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27.09.2016 | Original Paper | Ausgabe 2/2017

European Journal of Plastic Surgery 2/2017

Microsurgical flaps in the treatment of thoracic radionecrosis: a case series

European Journal of Plastic Surgery > Ausgabe 2/2017
Valentin Yuste, Julio Delgado, Javier Garcia-Tirado, Fernando Albiñana, Javier Rodrigo



Radionecrosis of the thoracic wall is a late complication of radiotherapy mainly found in breast cancer patients. During the treatment of severe thoracic radionecrosis, the aggressive ablation of a large amount of damaged tissue is fundamental, making the use of healthy remote tissue provided by a free flap essential. However, most of the papers focusing in the reconstruction of this entity are dated or case reports. This article is intended to present the utility and results of reconstructive microsurgical techniques in these patients.


We carried out a retrospective review of the patients who underwent microsurgical reconstruction of extensive thoracic defects associated with radionecrosis in the period 2007 to 2012 in our centre. The variables studied were sex, age, size of the lesion, type of reconstructive procedure used, the postoperative evolution of the flap and the donor area, and the length of the hospital stay.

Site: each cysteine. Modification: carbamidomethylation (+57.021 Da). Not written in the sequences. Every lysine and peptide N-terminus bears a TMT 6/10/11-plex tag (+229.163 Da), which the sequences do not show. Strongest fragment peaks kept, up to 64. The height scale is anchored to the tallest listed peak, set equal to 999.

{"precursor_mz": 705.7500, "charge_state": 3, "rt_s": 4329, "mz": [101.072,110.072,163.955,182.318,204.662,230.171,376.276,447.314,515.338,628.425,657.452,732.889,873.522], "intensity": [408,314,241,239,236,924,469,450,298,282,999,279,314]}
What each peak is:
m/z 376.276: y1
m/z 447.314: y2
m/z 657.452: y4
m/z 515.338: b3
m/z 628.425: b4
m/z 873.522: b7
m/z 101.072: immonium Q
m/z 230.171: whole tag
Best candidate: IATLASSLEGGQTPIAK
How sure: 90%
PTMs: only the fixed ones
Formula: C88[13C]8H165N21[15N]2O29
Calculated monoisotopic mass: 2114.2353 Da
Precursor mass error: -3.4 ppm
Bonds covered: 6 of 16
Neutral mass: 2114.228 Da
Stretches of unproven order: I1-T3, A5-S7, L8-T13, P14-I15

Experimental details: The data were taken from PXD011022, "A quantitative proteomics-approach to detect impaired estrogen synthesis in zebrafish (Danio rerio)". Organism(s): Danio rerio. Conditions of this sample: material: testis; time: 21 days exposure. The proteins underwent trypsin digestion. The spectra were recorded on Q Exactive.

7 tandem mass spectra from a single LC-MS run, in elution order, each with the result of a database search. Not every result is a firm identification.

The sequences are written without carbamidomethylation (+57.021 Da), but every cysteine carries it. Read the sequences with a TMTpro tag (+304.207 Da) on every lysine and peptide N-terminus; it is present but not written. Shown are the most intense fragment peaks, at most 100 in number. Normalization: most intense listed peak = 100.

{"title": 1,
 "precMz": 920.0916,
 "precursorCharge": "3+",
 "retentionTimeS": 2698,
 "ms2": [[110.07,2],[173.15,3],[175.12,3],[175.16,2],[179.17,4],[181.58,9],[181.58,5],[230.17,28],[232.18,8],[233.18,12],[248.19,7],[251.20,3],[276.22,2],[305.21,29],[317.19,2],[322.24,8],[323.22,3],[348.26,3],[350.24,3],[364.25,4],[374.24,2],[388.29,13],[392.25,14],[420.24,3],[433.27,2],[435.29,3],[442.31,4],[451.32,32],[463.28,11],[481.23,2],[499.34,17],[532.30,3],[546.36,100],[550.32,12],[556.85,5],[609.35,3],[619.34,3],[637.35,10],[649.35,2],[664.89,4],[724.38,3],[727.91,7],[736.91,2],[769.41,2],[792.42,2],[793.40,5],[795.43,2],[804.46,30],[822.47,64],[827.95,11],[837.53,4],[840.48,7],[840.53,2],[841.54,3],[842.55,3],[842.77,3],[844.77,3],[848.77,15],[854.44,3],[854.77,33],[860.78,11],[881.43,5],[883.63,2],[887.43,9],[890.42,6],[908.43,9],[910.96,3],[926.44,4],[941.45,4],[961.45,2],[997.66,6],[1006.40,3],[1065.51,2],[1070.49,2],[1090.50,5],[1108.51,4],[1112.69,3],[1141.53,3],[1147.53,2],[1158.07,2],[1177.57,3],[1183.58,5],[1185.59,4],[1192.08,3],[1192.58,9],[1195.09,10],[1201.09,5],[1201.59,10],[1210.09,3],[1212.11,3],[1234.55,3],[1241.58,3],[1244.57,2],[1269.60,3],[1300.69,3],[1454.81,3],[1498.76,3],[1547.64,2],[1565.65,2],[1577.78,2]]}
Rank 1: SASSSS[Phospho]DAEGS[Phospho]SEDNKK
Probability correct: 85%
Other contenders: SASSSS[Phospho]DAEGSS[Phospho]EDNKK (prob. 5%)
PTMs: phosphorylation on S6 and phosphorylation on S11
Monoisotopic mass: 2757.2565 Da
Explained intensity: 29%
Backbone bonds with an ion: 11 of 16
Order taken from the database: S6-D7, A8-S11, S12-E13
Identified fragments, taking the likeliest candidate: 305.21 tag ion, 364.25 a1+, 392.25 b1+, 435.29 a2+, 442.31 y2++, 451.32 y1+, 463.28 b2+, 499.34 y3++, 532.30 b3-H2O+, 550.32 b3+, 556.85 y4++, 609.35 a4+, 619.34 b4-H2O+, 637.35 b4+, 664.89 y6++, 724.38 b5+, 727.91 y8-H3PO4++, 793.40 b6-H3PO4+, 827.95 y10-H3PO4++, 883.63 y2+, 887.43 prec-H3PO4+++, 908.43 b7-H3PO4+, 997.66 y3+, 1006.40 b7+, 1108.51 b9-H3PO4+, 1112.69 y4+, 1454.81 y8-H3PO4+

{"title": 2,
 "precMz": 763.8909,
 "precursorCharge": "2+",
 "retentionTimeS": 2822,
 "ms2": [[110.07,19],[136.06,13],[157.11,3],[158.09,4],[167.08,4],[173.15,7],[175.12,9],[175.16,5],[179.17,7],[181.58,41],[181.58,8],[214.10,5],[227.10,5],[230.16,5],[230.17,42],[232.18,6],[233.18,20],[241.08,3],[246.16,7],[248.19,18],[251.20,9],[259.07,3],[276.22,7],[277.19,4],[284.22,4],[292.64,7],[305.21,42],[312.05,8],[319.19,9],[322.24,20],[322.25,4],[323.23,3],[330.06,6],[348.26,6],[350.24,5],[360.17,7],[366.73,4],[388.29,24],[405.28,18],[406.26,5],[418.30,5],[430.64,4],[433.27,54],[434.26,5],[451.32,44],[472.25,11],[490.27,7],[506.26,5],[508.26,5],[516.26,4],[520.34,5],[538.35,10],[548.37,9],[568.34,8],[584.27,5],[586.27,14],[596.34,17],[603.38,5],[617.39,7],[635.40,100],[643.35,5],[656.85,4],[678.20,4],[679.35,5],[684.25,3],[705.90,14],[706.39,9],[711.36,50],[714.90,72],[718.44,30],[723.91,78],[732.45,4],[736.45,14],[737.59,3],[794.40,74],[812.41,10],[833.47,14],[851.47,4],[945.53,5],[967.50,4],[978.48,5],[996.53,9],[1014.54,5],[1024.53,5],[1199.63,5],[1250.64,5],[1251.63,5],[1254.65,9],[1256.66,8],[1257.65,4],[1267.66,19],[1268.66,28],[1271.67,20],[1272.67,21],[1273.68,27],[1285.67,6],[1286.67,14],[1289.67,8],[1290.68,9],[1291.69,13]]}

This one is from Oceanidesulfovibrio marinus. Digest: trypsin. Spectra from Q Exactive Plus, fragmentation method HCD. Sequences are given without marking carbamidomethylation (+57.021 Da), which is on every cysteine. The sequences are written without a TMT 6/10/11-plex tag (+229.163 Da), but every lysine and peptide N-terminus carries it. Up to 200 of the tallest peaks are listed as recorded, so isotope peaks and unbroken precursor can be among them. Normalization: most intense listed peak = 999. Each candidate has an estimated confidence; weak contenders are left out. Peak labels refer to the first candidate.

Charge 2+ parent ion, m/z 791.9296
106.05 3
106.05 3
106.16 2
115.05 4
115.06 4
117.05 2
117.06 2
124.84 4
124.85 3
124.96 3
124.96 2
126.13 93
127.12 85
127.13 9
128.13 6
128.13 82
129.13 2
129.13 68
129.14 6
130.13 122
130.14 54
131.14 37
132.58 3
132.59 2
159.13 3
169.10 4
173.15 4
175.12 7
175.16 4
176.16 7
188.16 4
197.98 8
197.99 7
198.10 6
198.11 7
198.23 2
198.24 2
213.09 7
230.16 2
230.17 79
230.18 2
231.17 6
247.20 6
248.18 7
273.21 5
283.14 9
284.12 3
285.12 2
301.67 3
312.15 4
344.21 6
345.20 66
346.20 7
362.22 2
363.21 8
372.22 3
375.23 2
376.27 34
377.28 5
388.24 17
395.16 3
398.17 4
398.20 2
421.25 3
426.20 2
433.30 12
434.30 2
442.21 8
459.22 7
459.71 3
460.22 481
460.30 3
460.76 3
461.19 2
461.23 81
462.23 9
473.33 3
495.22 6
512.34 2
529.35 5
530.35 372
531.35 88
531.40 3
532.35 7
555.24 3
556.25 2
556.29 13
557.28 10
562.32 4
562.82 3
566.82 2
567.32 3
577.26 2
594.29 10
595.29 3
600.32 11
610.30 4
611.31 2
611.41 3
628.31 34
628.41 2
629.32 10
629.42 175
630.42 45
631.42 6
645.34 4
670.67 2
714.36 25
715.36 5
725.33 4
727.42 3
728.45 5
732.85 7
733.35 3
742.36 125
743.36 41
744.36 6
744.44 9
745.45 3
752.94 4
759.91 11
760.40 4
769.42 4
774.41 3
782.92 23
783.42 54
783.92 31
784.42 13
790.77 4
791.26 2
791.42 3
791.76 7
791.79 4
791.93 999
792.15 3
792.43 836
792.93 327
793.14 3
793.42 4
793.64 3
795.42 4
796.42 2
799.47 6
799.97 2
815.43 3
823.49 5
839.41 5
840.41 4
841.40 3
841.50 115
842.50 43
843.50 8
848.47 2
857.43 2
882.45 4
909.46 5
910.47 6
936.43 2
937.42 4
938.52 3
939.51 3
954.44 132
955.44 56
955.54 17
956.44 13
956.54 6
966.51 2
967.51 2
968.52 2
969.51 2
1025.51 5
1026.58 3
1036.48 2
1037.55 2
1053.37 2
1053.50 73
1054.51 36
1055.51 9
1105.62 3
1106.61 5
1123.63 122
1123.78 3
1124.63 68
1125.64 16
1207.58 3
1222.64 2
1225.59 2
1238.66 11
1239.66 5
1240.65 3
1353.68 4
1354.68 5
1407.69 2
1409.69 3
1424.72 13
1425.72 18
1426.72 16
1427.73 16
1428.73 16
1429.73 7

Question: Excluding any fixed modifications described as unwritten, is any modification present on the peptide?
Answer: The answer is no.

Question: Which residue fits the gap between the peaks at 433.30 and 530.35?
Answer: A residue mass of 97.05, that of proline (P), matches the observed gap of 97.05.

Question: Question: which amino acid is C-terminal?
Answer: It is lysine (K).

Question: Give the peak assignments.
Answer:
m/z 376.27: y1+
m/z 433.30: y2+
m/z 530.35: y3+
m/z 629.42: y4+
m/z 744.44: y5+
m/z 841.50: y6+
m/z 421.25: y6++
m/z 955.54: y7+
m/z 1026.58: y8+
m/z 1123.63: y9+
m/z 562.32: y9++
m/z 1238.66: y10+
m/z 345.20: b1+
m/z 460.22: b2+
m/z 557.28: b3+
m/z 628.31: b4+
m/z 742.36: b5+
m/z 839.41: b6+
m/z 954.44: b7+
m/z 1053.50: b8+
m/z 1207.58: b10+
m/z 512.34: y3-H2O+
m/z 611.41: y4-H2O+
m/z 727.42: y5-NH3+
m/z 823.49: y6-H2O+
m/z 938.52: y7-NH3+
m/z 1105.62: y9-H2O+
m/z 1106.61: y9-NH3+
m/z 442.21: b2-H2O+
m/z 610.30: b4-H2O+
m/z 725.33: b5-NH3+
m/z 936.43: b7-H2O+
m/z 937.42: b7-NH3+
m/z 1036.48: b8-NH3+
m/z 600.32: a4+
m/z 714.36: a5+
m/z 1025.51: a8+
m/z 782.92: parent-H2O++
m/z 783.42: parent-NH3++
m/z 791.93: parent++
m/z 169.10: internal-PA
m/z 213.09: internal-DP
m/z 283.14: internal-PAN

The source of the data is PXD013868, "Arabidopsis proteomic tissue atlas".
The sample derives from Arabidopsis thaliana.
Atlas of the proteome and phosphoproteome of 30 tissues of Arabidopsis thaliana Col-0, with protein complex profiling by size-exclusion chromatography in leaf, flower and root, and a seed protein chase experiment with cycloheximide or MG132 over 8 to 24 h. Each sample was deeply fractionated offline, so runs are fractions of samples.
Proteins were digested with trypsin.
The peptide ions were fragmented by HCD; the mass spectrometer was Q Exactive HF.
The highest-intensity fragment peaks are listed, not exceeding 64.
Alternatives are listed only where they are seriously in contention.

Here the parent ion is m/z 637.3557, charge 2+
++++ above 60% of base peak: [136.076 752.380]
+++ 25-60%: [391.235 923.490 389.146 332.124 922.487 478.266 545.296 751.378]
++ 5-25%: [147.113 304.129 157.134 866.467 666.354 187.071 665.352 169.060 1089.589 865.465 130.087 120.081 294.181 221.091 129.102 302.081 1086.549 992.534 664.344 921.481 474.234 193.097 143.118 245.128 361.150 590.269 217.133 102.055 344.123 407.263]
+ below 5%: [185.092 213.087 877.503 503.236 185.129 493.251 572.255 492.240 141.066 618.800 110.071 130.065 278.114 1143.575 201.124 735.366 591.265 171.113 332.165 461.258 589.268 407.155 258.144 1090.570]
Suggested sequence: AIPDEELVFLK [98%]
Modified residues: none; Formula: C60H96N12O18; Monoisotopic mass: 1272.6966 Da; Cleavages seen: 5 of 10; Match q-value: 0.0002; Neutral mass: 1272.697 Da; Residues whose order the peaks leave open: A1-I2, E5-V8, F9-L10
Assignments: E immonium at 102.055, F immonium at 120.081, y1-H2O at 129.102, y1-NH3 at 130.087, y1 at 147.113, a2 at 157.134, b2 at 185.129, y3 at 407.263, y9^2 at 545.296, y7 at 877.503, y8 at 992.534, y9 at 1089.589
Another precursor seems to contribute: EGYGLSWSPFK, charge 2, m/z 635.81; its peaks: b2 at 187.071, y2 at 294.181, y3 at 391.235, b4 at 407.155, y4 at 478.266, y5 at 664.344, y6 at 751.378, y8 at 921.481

Four patients with extensive thoracic defects associated with radionecrosis were included. After debridement, bone reconstruction was performed using a polytetrafluorethylene mesh, while soft tissue reconstruction was achieved using a free flap. One of the patients was reconstructed with a deep inferior epigastric perforator free (DIEP) flap and the rest with transverse myocutaneous gracilis (TMG) free flap. No flap-related complications were observed during the postoperative period.


The effects of radiation on soft tissues and bones are the cause of the increasing complexity of thoracic reconstruction. We believe that the use of free flaps to provide large amounts of tissue or cover particularly problematic areas can be an extremely useful tool for these patients.
Level of Evidence: Level V, therapeutic study.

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